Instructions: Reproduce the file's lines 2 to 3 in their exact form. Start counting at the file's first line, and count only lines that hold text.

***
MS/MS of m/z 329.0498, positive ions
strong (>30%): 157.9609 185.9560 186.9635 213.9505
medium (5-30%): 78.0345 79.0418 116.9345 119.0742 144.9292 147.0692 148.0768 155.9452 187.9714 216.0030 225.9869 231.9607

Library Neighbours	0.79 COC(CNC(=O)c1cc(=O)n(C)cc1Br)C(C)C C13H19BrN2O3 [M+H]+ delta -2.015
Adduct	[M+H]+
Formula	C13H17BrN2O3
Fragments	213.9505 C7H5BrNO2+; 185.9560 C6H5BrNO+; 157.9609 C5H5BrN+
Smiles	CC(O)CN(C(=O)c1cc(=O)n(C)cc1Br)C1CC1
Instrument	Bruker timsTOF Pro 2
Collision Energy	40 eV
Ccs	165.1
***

strong (>30%): 157.9609 185.9560 186.9635 213.9505
medium (5-30%): 78.0345 79.0418 116.9345 119.0742 144.9292 147.0692 148.0768 155.9452 187.9714 216.0030 225.9869 231.9607